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  1. I'm looking to tour Sonoma Valley wineries that offer free tastings; do any of you guys know of great wineries that don't charge for tasting, or any routes that would take us past a good number of these wineries? Many thanks!
  2. you can render it over med-high heat and save the fat that runs out; this is what Jews call "Schmaltz," and it is a valuable cooking medium and ingredient. Use it instead of butter the next time you make roux, and you will introduce a nice chicken flavor to your dish. Use it to fry in, as long as you're not using super high heat (the schmaltz doesn't have a really high smoke point, as is the case with a lot of saturated fats).
  3. I'd call it citrus beef stew, or something like that, but you're being dishonest if you call it beef burgundy. However, it happens all the time, so you won't be alone in your liberal choice of name. Or, hell, make some real bourguignon, and than make that sangria stuff. By the time you finish drinking your sangria, you'll have no problem calling the stew Boeuf Bourguignon, citrus beef stew, beefy Tang goulash, warm beef love juice, or, simply, beefalupagus suprise. Do you see what I'm saying about names? On the one hand, they don't matter, and on the other, they do matter very much.
  4. Afterburner, your post made me smile. I love the idea of throwing caution to the wind, and bravo for not feeling stuck by the rigidity of classic cuisine. However, I believe that one should respect all of the attention and work that previous (French) generations have put into developing and refining the recipes and techniques that make up the lexicon of classic cuisine on which all serious cooking in the western world is based. So I like it when people mess around, but not when they try to call their creations by classical names. The citrus in your wine scares me, but I look forward to hearing how it turns out and truly hope you'll like it. It seems to me that all that tangy booze would be better made into a kind of sangria, by cooking some of it down with some apples, cloves, cinnamon sticks, honey and maybe a little cardamom as a flavor base, then adding it back into the chilly citrus-wine.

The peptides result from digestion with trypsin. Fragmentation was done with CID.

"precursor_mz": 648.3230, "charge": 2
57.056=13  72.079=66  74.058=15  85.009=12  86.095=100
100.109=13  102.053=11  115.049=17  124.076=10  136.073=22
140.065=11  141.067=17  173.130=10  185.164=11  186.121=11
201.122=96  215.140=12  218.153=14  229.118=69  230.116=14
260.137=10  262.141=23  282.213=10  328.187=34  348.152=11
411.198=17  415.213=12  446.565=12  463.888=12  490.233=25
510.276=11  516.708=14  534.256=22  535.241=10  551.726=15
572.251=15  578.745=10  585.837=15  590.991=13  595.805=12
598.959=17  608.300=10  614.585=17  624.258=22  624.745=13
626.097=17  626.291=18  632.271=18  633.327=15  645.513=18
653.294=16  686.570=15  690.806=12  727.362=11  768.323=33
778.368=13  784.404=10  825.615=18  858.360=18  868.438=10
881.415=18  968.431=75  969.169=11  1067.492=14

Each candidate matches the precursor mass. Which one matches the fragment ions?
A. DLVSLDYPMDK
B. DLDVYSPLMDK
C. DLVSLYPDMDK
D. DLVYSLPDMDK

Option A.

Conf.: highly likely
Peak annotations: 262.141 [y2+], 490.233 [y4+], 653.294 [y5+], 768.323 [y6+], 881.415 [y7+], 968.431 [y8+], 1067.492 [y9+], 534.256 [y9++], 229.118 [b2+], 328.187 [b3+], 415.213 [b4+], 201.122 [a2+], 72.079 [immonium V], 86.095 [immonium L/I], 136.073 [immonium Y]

5. I had the pleasure of being introduced to Monsanto's Chianti Classico (I didn't write the vintage down in my notes, dammit; probably a 1999 or 2000) just today, in my wine class at culinary school. The instructor (Steve Eliot; heard of him?) had us try it against one of the nicest fiasco-wrapped Chiantis available, i.e.: some of the nastiest, thinnest, most acrid volumes of swill I've ever had in my mouth. I found the Classico well-rounded, with cherry/berry fruit balanced under layers of rich earth. It was a good example, to me, both of what chianti can be and of what traditional Italian winemaking means, as compared to a super-tuscan we also tried.
  6. well, regardless of one's opinion of the merit of jug wine, wine mixed with citrus juice and reduced with beef and vegetable essences sounds to me like an invitation to the barfs. please don't barf, Afterburner.